The chemical additive, primarily highly reactive magnesium hydroxide (Mg(OH)2), is mixed with air and water and targeted at regions favoring chemical reactions for SO3 formation and/or problem surface areas needed for heat transfer. The chemical additive penetrates existing slag deposits to alter the physical characteristics, thus reducing the slag’s structural integrity. As slag becomes more friable, it is more easily cleaned from surfaces, particularly the heat transfer surfaces. A cleaner furnace operates more efficiently and generates less SO3.
A TIFI program was deployed on Unit 1 in April 2006 with the following objectives: reduce SO3 related opacity issues, reduce popcorn ash and SCR fouling, reduce coal-related slag and fouling issues and increase fuel flexibility. After approximately four months, early success prompted the initiation of the same TIFI program on Unit 2. The TIFI program was found to provide significant performance improvements and more than pay for itself.
There was a dramatic reduction in SO3 concentrations throughout the boiler at high load. Treating Unit 2 with highly reactive Mg(OH)2 significantly reduced SO3 concentrations at the economizer outlet, SCR outlet and air heater outlet. The bottom line was greatly reduced opacity emissions. Interestingly enough, the TIFI program effectively controlled the SO3 related opacity irrespective of the fuel characteristics. Data indicated that SO3 at the air heater inlet was reduced by 66 percent.
TIFI contributed to the reduction in popcorn ash on Unit 1, which significantly reduced SCR fouling and the need for SCR cleanings. Better furnace cleanliness and reduced SCR fouling from popcorn ash also resulted in improved unit availability. The overall increase in availability was 44.5 MWe.
The TIFI treatment significantly reduced slag and fouling and this resulted in improved heat transfer in the furnace and convective pass. Boiler efficiency, a measure of the ratio of heat absorbed in steam to the heat supplied in fuel, increased by 0.65 percent over the load range. Average net heat rate improved 120 Btu/kWh, despite a reduction in average fuel heat content of 225 Btu/lbs, which impairs heat rate. A significant reduction in slag and fouling, even with higher slag forming coals led to more than 50 percent reduction in outage cleaning times.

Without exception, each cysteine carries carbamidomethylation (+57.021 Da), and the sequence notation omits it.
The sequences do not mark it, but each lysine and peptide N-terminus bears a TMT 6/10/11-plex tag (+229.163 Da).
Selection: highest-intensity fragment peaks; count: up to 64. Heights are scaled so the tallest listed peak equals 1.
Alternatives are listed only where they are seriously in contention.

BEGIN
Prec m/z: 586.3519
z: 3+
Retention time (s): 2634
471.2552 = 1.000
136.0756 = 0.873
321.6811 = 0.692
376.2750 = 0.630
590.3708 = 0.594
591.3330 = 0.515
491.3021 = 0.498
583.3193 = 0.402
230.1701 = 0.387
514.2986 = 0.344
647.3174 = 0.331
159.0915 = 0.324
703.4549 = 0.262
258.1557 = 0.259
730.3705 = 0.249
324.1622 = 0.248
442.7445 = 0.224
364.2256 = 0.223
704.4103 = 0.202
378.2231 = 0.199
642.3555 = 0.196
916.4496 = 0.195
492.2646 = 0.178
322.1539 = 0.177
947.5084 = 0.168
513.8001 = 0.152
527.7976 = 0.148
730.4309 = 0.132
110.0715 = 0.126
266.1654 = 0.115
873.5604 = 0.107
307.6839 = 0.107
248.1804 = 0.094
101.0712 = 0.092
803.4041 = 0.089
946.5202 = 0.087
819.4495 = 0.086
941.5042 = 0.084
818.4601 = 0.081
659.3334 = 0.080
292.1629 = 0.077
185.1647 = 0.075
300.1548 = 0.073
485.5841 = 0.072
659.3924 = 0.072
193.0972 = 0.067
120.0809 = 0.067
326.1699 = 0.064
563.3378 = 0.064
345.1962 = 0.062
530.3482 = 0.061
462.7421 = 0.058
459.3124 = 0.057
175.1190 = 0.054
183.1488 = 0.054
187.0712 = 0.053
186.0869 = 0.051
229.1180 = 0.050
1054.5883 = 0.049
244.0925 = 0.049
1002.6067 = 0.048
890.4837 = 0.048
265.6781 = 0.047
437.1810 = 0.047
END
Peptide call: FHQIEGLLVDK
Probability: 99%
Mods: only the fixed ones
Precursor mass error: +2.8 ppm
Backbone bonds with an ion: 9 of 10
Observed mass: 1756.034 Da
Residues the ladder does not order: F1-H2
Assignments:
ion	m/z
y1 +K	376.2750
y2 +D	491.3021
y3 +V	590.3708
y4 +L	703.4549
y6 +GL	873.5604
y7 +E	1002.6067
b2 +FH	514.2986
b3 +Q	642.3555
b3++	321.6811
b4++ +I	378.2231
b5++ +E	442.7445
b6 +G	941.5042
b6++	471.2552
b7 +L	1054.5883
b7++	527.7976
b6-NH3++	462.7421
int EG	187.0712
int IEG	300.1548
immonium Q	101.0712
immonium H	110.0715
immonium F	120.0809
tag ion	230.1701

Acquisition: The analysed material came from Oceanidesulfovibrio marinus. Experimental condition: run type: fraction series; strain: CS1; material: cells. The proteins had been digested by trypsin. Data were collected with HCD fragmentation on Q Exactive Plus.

Enhanced fuel blending technique allowed Cross Station to utilize lower ash fusion temperature coals having nearly twice the iron content. Typically, lower fusion coals are less expensive and TIFI generated additional fuel savings by increasing fuel flexibility. Regardless of coal type, boiler efficiency improvements were recorded throughout the TIFI treatment period. Furthermore, ash sales were not affected by this program and the plant continues to sell its ash to the cement industry and the ready mix market.
Additionally a reduction in total toxic release (TTR) air emissions of 20 percent, specifically with a 35 percent reduction in sulfuric acid mist emissions. This reduction on Unit 1 was generated over a nine-month period with further reductions expected for a full-year reporting period.
The TIFI program successfully contributed greater than 4 to 1 return on investment from improved unit performance and additional savings from increased fuel flexibility. As a result, Santee Cooper is the recipient of cheaper energy: a trend not often seen today.
Authors: Michael Davis is a Superintendent of Technical Services for Santee Cooper. He is responsible for process chemistry, fuel chemistry and environmental issues at Santee Cooper’s fossil and hydro generating stations.
Kent Schulz is a Market Development Manager for Fuel Tech Inc. He has a bachelor’s degree in Chemistry with a Mathematics minor and a Masters degree. His technical skills are utilized for developing applications of the company’s chemical injection technologies to improve boiler performance and mitigate SO3 formation.